There was no hesitation to think that the legalization of marijuana in Illinois would rake in millions of dollars for state dispensaries.
According to CNN and ABC7 Chicago, $11 million in total revenue from cannabis sales scattered the state as Illinoisans continue to utilize the now-legal methods of purchasing marijuana.
However, that luxury has not yet graced the residents of Bloomington-Normal.
Enter The Green Solution, a strictly medicinal dispensary that is now expecting to offer a recreational product in the near future.
Luckily for weed users in the local area, recreational use is slated to become a norm stemming from a planned Jan. 23 zoning board of appeals meeting.
The Green Solution hopes to be approved of its initial permit request, according to Normal City Manager Pam Reece.
As for now, the dispensary requires a medical cannabis card in order to purchase any of its products.
Cannabis seems to be in high demand in Bloomington-Normal, with reportedly over 170 people lining up at the store on Jan. 1, per WGLT.
Illinois’ passage to legalize marijuana is a huge step forward in the right direction as far as creating another way to increase the state’s economic value. As more towns look to capitalize on the new law, the recreational use of cannabis is hoped to drive up Illinois’ historically struggling economy.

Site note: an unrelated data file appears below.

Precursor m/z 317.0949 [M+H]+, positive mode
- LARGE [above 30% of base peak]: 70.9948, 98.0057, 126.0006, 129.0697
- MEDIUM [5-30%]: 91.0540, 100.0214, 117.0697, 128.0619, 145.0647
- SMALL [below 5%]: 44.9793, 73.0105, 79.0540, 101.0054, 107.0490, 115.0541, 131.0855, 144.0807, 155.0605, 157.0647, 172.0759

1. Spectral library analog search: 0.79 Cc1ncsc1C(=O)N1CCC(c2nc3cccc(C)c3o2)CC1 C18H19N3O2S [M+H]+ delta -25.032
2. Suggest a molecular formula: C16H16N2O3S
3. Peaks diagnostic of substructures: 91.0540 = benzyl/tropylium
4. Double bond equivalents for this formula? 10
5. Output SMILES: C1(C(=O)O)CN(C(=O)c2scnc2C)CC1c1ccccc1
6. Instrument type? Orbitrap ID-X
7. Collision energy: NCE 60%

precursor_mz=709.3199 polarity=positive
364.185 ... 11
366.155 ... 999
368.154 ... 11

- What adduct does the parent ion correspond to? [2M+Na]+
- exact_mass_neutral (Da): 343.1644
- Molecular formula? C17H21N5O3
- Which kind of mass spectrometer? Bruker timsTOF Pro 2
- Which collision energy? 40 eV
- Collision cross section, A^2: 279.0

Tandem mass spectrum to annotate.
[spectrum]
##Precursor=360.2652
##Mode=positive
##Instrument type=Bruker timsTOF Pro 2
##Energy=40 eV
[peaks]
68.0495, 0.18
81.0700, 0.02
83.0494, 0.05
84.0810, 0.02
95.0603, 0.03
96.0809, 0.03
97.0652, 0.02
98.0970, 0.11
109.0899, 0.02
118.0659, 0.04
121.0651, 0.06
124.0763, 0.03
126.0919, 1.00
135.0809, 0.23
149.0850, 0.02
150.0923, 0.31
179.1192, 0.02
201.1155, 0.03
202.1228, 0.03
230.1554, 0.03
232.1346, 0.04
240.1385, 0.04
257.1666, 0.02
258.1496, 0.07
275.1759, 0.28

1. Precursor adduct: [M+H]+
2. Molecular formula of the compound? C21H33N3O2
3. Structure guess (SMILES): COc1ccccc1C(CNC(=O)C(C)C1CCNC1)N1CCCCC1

This law was a crucial point to current Governor J.B. Pritzker's gubernatorial campaign this past year.
Although with new and safe methods of purchasing, there still are restrictions set on the amount a person can have at once.
Those 21 and up can possess up to 30 grams of marijuana in public. You can’t transport cannabis unless it is in closed packaging that is out of reach of the driver and other occupants of the vehicle. You cannot use marijuana in any hospital, school or child-care facility property.
To the average person, these restrictions are a dream come true if you are a regular cannabis user. The law is safe, easy to follow, yet still uncharted in how the law affects potential employees of companies.
According to the Hartford Courant, the law was amended in December to correspond concerns from employers and the rights they have with employees who use.
“In Illinois, employers are allowed to fire workers who bring cannabis to the office, show up impaired or fail random drug tests. Companies are also able to reject job applicants who don’t pass drug screens,” Hartford Courant staff writer Lisa Schencker said.
There’s still plenty of give and take in the first two weeks of legalization. But when looking at the success of states such as Colorado and California, recreational sales still provide light at the end of the tunnel in Illinois.
Although it is now legal, remember to burn responsibly from here on out.